Vulnerability rates can be modelled extremely accurately for major products. Those with an extremely small user base can also be modelled, but the results will fluctuate.
What most people miss is that the number of vulnerabilities or bugs in software is fixed at release. Once the software has been created, the number of bugs is a set value. What varies stochastically is the number of bugs discovered at any time.
This is also simple to model, the variance being based on the number of users (both benign and malicious) of the software. As this value tends to infinity (a large user-base), the addition of any further users makes only a marginal variation in the function. Small user-bases of course have large variations as more people pay attention (such as the release of a vulnerability.
As I have noted in prior posts, this is a Cobb-Douglass function with the number of users and the rate of decay as variables. For largely deployed software (such as Microsoft’s Office suite or the Mozilla browser), the decay function can be approximated as a decay function.
This is, for a static software system under uniform usage the rate of change in, N, the number of defects is directly proportional to the number of defects in the system.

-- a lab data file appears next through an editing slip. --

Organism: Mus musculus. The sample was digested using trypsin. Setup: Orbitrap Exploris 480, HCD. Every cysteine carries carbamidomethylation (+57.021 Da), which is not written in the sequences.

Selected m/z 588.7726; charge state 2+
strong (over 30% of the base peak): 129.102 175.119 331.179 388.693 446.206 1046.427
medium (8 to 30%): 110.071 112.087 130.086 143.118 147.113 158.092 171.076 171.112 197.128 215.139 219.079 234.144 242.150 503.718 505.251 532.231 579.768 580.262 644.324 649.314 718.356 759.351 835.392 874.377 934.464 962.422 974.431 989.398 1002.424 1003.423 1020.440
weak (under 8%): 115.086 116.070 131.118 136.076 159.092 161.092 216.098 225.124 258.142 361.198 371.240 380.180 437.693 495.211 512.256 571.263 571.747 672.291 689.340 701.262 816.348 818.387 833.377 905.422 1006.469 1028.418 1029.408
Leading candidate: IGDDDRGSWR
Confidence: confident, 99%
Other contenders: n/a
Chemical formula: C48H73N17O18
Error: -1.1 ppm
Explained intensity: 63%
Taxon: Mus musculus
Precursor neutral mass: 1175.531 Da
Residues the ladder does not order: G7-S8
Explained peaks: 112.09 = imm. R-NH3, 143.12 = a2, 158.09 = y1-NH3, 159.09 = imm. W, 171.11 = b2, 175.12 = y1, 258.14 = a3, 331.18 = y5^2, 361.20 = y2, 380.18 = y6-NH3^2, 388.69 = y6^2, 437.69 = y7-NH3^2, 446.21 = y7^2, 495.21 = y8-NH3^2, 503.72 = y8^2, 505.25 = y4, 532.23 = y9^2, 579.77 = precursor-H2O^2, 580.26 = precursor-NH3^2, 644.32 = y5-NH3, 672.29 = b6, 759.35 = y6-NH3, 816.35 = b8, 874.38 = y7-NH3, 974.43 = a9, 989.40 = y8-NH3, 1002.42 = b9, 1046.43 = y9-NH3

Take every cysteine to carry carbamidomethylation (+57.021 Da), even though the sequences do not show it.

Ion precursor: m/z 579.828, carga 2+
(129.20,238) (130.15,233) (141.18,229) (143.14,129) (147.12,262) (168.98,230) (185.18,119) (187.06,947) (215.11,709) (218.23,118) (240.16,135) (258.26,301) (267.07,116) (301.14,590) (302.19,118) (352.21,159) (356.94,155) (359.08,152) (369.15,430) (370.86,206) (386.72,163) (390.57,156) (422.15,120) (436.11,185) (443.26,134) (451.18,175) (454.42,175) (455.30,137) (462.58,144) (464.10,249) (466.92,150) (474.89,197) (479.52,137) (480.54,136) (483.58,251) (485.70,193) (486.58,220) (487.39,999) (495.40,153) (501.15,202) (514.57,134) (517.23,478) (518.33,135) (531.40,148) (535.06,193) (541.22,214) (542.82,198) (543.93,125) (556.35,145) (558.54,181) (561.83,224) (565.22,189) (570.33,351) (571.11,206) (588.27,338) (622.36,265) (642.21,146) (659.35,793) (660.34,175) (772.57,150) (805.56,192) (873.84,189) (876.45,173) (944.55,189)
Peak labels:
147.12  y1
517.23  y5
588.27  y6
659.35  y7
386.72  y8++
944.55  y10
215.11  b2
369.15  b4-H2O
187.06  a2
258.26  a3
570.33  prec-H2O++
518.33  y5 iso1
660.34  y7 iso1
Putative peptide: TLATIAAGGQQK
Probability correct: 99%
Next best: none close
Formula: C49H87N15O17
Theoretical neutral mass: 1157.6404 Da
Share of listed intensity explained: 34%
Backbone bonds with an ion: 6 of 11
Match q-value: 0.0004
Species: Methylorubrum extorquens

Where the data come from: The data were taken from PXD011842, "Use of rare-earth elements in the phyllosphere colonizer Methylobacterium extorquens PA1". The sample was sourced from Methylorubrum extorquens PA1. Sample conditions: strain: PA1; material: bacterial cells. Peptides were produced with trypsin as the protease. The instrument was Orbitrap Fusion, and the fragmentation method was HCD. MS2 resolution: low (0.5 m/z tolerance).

Here, a Static system is defined as one that experiences no new development, only defect repair. Likewise, uniform usage is based on same number of runs/unit time. As the user-base of the product tends to infinity, this becomes a better assumption.
If we set time T to be any reference epoch, then N satisfies
This means we can can observe A(t) — the accumulated number of defects at time t.
With continuous development, an added function to model the ongoing addition of code is also required. Each instantaneous additional code segment (patch fix or feature) can be modelled in a similar manner.
What we do not have is the decay rate and we need to be able to calculate this.
For software with a large user-base that has been running for a sufficient epoch of time, this is simple.
This problem is the same as having a jar with an unknown but set number of red and white balls. If we have a selection of balls that have been drawn, we can estimate the ratio of red and white balls in the jar.
Likewise, if we have two jars with approximately the same number of balls in approximately the same ratio, and we add balls from the second jar to the first periodically, we have a most mathematically complex and difficult problem, but one that has a solution.
This reflects the updating of existing software.
Where we have a new software product, we have prior information. We can calculate the defect rate per SLOC, the rate for other products from the team, the size of the software (in SLOC) etc.
This information becomes the posterior distribution. This is where Bayesian calculations are used.